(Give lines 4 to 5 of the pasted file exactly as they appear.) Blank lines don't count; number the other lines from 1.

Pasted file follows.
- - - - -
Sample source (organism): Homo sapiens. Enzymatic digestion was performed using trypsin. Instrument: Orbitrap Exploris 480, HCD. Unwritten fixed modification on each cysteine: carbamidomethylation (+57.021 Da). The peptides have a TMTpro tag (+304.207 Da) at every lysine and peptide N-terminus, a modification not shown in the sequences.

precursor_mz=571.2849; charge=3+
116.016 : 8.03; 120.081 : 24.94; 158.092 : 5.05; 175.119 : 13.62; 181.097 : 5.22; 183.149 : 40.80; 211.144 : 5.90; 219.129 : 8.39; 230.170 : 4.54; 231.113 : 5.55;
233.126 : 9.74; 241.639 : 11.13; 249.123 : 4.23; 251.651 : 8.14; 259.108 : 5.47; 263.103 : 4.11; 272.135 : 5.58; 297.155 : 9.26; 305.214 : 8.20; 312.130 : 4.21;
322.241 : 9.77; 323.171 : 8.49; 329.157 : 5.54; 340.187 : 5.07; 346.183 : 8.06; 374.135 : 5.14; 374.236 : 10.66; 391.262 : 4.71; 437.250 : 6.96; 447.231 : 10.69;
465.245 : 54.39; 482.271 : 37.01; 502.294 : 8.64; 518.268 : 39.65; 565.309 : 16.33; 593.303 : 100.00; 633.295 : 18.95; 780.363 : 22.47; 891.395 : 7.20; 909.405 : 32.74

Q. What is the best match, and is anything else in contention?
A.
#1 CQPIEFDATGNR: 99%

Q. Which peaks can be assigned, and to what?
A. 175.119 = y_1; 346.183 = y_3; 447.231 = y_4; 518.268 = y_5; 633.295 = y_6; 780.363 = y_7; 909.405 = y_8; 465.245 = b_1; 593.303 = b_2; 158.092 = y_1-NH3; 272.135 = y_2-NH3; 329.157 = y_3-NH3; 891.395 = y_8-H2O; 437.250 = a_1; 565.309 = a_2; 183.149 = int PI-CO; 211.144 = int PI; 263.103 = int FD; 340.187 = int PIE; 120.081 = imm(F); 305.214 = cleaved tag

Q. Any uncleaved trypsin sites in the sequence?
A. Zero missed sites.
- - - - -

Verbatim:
233.126 : 9.74; 241.639 : 11.13; 249.123 : 4.23; 251.651 : 8.14; 259.108 : 5.47; 263.103 : 4.11; 272.135 : 5.58; 297.155 : 9.26; 305.214 : 8.20; 312.130 : 4.21;
322.241 : 9.77; 323.171 : 8.49; 329.157 : 5.54; 340.187 : 5.07; 346.183 : 8.06; 374.135 : 5.14; 374.236 : 10.66; 391.262 : 4.71; 437.250 : 6.96; 447.231 : 10.69;